• polymer building blocks for coatings6,7,8 (i.e., high solid alkyds, powder coatings and radiation-curable coatings).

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Dendritic Polymers for Radiation-Curing Technology

Dendritic Polymers for Radiation-Curing Technology Radiation-curable technology is an ideal application to explore all the potential of such a macromolecule used as a building block. The combination of its characteristics makes the dendritic polymer a unique and promising candidate to today's stringent coatings quality requirements. The fundamental specific properties of dendritic polymers and their potential impact on coating performances are summarized in Figure 2.

Furthermore, the versatility of the technology (the type of core, the nature of the backbone, the number of generations and the shell structure) provides a wide range of different properties (viscosity, reactivity and flexibility/hardness). An appropriate design can lead to specific desired properties for any particular application.

A low-viscosity dendritic polymer has already been developed especially for radiation-curing applications10 exhibiting the mentioned performances like low viscosity at high molecular weight, high wear resistance and low extractables.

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Properties of the Hyperbranched Polyol

The hyperbranched polymer used to prepare the acrylic ester used in this study is a new, clear, low-viscosity hydroxyl-functional aliphatic hyperbranched polyester/ether blend called Boltorn® P500 having characteristics given in Table 1.

The characteristics of the acrylated hyperbranched polyol synthesized according to a conventional esterification process with acrylic acid are presented in Table 2. A simple comparison of viscosity as a function of molecular weight for five types of conventional oligomers used in radiation curing is given in Figure 3.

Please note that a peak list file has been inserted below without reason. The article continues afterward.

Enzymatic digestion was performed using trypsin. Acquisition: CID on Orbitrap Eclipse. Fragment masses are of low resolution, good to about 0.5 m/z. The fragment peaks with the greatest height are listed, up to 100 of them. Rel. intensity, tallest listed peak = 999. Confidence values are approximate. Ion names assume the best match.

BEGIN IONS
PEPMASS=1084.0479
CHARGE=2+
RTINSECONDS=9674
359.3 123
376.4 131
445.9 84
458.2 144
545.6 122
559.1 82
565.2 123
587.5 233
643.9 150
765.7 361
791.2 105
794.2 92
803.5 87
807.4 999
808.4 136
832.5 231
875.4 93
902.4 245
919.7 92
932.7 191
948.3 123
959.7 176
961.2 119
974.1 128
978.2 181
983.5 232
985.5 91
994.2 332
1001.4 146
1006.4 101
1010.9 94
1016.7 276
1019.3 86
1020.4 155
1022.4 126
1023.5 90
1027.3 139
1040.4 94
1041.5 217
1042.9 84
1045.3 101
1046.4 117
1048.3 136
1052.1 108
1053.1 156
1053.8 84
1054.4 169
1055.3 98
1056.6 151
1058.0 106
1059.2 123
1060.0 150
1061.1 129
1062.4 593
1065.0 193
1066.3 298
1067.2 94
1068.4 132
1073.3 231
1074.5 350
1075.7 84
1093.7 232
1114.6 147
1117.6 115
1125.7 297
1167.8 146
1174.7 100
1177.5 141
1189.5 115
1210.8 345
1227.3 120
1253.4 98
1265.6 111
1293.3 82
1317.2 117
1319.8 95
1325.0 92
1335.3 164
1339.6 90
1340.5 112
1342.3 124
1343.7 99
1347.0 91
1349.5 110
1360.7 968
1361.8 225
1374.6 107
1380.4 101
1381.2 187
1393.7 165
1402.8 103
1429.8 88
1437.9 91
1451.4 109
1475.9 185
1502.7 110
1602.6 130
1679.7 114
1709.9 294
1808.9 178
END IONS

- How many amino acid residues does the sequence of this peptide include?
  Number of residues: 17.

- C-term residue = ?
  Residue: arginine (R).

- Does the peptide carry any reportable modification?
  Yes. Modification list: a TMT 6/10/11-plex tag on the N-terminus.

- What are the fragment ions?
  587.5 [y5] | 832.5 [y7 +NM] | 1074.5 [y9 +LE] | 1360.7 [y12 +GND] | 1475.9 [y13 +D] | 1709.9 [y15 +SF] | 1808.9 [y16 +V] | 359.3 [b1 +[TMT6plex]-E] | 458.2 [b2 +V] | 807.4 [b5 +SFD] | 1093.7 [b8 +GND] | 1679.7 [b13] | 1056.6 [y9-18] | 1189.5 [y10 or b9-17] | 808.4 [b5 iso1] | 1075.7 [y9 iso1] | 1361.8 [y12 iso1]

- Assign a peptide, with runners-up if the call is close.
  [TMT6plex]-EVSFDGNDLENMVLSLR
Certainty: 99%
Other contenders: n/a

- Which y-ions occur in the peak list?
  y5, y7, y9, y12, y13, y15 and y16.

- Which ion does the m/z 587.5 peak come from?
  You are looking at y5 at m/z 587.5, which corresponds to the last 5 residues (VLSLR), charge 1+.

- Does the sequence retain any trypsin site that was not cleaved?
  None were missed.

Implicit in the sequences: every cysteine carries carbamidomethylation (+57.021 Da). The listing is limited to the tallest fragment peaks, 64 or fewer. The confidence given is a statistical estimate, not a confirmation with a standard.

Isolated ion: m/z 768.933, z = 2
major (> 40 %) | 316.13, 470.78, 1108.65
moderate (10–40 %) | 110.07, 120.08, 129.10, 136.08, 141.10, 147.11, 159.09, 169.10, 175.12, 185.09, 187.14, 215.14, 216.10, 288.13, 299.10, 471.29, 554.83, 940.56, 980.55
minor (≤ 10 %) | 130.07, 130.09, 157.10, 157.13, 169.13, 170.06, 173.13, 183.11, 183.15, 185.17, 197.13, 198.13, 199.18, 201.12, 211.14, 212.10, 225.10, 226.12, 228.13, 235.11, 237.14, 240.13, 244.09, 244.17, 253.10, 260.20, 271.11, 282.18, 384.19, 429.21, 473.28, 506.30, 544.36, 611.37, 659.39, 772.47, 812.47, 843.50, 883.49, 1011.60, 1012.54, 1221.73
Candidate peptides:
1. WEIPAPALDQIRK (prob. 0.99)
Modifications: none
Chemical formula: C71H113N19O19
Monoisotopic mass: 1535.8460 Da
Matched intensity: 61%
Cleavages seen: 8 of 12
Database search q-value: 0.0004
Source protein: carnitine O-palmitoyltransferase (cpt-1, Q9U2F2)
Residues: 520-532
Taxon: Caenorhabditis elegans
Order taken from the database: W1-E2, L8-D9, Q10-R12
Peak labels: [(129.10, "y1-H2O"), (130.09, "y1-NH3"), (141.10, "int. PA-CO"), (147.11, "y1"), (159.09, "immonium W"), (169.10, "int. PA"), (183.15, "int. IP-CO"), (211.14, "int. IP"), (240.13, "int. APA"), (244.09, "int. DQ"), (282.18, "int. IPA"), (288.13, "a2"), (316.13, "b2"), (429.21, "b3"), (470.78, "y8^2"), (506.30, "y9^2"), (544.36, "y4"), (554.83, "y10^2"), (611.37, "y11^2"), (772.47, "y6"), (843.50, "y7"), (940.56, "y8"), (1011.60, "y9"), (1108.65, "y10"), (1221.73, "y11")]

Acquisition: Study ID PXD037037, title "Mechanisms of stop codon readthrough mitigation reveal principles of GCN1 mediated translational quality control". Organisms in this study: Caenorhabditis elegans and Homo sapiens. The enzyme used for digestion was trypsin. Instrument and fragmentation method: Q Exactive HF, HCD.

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Coating Characterization

Basic Comparison

The new dendritic acrylate was compared with two other high-functionality acrylates, di-pentaerythritol penta/hexaacrylate (DPHA, acrylic ester of di-pentaerythritol, polyol obtained from Perstorp Specialty Chemicals AB, Sweden) and an ethoxylated pentaerythritol tetraacrylate (acrylic ester of Polyol R4631, a tetrafunctional polyether polyol from Perstorp Specialty Chemicals AB, Sweden). All tests were done with 3% Irgacure 500 obtained from CIBA, Switzerland. The UV-curing unit was a Fusion F600 equipped with one H bulb.

As noted in Table 3, the new dendritic acrylate exhibited the following characteristics:

  • a significantly lower viscosity than DPHA;
  • as good surface cure as DPHA and better than Polyol R4631 acrylate;
  • as good flexibility as Polyol R4631 acrylate;
  • almost as good hardness as DPHA; and
  • almost as good water and ethanol resistance as DPHA.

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Scrub Scratch Resistance

Scratch resistance was evaluated by Scotch-Brite (green) rubs (constant weight of 500 g) and by measuring gloss retention (20º and 85º) as a function of cycles (50, 100, 150 and 200 rubs) and a UV dose of 500 mJ/cm2, 2 pass at 12 m/min for 40 µm thick films on black panels). The results are reported in Figure 4.

The new dendritic acrylate and DPHA demonstrated a very high scratch resistance as seen by gloss retention. It was significantly better than the tetrafunctional Polyol R4631 acrylate and similar to the DPHA.